The runtime part requires a backend OAuth 2.0 API to be configured with the get-authorization-context policy. At runtime, the policy fetches and stores access and refresh tokens from the credential store that API Management set up for the provider. When a call comes into API Management, and the get-authorization-context policy is executed, it first validates if the existing authorization token is valid. If the authorization token has expired, API Management uses an OAuth 2.0 flow to refresh the stored tokens from the credential provider. Then the access token is used to authorize access to the backend service.

During the policy execution, access to the tokens is also validated using access policies.

The following image shows an example process flow to fetch and store authorization and refresh tokens based on a connection that uses the authorization code grant type. After the tokens have been retrieved, a call is made to the backend API.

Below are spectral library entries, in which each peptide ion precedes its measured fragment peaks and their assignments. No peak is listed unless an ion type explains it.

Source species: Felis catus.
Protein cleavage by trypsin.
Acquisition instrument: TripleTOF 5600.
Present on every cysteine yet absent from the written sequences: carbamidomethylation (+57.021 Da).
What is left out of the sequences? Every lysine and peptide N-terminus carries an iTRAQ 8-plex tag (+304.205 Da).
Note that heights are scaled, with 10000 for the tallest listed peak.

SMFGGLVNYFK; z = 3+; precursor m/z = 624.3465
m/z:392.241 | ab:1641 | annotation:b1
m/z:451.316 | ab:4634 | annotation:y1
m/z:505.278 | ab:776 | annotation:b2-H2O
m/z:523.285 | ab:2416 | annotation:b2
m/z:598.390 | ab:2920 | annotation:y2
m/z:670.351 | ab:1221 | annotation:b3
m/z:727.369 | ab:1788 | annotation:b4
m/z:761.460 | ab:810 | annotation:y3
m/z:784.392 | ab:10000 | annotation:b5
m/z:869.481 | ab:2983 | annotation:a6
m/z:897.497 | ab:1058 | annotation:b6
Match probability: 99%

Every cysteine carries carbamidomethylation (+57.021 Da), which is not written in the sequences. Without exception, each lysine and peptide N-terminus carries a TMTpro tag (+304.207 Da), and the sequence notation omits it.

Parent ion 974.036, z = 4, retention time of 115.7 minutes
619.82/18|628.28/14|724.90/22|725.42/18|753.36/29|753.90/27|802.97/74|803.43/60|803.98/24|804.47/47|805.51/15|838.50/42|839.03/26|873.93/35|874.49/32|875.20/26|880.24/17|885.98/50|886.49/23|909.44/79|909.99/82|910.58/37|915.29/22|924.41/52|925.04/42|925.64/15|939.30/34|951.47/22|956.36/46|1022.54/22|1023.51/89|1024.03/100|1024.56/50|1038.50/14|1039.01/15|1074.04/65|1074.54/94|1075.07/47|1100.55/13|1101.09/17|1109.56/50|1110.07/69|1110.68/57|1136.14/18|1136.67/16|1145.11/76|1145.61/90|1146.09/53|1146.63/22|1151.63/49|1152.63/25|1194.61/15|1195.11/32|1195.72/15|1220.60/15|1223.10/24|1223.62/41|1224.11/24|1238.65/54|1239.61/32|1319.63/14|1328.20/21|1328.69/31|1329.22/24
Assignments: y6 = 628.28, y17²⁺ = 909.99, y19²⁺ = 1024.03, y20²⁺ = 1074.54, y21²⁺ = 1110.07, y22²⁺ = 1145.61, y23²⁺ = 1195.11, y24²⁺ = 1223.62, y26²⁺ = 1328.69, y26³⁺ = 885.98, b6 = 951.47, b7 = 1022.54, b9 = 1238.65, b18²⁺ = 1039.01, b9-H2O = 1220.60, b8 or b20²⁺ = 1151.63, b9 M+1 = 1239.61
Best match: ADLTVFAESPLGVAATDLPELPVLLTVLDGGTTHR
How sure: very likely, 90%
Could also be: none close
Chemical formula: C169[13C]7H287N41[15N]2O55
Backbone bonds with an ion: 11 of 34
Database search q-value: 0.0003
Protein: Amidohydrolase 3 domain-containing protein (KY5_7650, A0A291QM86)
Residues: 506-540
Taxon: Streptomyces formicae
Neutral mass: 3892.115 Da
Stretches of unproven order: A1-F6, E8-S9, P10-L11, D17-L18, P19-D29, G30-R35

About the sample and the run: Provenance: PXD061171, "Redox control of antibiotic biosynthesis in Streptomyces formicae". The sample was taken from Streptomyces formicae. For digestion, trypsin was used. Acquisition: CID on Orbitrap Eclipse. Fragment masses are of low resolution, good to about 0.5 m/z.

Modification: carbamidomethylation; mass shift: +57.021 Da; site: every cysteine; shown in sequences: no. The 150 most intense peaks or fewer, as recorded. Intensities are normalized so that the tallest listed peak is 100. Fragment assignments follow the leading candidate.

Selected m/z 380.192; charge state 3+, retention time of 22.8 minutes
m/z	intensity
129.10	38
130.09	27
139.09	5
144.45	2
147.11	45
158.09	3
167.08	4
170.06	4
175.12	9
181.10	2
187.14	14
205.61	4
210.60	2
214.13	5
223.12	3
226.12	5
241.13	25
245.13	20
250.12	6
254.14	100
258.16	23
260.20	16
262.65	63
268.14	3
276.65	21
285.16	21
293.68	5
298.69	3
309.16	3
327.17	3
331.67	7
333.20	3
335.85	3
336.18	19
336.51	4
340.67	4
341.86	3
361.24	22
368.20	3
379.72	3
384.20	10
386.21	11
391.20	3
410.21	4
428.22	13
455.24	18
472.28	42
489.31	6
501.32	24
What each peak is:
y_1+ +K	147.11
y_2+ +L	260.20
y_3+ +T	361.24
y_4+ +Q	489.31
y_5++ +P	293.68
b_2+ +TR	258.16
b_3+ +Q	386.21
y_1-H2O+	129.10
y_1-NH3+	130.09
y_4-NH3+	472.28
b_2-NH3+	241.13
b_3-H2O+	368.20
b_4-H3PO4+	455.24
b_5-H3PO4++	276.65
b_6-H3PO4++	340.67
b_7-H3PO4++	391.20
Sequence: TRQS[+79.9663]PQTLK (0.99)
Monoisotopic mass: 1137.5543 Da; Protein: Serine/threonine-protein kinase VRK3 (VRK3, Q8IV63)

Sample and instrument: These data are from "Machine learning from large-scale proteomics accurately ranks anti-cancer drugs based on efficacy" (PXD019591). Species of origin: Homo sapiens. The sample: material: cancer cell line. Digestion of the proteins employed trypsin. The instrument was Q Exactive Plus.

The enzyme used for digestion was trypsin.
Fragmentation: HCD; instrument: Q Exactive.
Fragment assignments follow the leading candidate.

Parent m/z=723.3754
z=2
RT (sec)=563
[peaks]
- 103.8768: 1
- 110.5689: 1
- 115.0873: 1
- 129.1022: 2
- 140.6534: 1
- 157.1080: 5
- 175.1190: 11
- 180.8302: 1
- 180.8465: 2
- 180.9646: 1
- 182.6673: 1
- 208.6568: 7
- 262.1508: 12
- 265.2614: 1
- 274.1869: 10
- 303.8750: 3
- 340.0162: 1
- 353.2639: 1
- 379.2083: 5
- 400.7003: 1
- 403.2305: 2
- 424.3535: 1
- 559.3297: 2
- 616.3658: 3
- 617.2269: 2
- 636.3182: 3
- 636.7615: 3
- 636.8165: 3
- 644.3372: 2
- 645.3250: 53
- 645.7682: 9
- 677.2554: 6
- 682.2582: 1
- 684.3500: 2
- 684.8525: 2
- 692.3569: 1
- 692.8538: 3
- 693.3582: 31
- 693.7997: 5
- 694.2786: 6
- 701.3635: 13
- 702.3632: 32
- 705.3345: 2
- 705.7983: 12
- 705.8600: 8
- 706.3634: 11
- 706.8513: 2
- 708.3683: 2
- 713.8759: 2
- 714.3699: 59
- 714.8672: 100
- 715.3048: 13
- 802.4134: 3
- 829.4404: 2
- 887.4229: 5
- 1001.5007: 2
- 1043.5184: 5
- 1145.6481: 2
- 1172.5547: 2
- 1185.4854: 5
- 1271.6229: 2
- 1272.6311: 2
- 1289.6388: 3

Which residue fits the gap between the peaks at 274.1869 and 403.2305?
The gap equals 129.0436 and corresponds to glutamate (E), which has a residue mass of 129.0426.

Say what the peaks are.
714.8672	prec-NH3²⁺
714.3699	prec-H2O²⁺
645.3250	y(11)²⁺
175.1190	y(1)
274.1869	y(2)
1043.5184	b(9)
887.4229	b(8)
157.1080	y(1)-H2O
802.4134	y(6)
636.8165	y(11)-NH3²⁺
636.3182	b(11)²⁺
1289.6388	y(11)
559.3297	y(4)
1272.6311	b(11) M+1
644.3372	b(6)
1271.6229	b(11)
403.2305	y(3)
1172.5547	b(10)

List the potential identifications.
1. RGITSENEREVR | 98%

Diagram that shows the process flow for retrieving token at runtime.

Step Description
1 Client sends request to API Management instance
2 The get-authorization-context policy checks if the access token is valid for the current connection
3 If the access token has expired but the refresh token is valid, API Management tries to fetch new access and refresh tokens from the configured credential provider
4 The credential provider returns both an access token and a refresh token, which are encrypted and saved to API Management
5 After the tokens have been retrieved, the access token is attached using the set-header policy as an authorization header to the outgoing request to the backend API
6 Response is returned to API Management
7 Response is returned to the client